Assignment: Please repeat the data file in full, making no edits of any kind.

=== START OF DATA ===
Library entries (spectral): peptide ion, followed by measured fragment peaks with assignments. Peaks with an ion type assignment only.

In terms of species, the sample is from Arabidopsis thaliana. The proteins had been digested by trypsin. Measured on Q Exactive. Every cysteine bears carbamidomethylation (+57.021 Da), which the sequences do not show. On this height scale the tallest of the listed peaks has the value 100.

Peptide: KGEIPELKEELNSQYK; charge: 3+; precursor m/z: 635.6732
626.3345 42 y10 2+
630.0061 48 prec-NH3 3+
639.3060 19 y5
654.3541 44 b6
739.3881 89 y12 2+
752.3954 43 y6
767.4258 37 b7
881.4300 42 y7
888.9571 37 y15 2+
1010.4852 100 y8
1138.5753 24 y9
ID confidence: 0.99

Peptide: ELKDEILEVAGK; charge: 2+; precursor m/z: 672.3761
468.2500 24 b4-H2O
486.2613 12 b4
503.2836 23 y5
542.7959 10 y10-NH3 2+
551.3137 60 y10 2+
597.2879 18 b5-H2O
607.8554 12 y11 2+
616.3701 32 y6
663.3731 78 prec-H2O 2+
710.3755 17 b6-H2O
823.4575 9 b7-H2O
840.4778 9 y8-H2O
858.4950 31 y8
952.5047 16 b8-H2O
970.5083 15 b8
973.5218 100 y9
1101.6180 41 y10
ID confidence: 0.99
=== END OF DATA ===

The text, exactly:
Library entries (spectral): peptide ion, followed by measured fragment peaks with assignments. Peaks with an ion type assignment only.

In terms of species, the sample is from Arabidopsis thaliana. The proteins had been digested by trypsin. Measured on Q Exactive. Every cysteine bears carbamidomethylation (+57.021 Da), which the sequences do not show. On this height scale the tallest of the listed peaks has the value 100.

Peptide: KGEIPELKEELNSQYK; charge: 3+; precursor m/z: 635.6732
626.3345 42 y10 2+
630.0061 48 prec-NH3 3+
639.3060 19 y5
654.3541 44 b6
739.3881 89 y12 2+
752.3954 43 y6
767.4258 37 b7
881.4300 42 y7
888.9571 37 y15 2+
1010.4852 100 y8
1138.5753 24 y9
ID confidence: 0.99

Peptide: ELKDEILEVAGK; charge: 2+; precursor m/z: 672.3761
468.2500 24 b4-H2O
486.2613 12 b4
503.2836 23 y5
542.7959 10 y10-NH3 2+
551.3137 60 y10 2+
597.2879 18 b5-H2O
607.8554 12 y11 2+
616.3701 32 y6
663.3731 78 prec-H2O 2+
710.3755 17 b6-H2O
823.4575 9 b7-H2O
840.4778 9 y8-H2O
858.4950 31 y8
952.5047 16 b8-H2O
970.5083 15 b8
973.5218 100 y9
1101.6180 41 y10
ID confidence: 0.99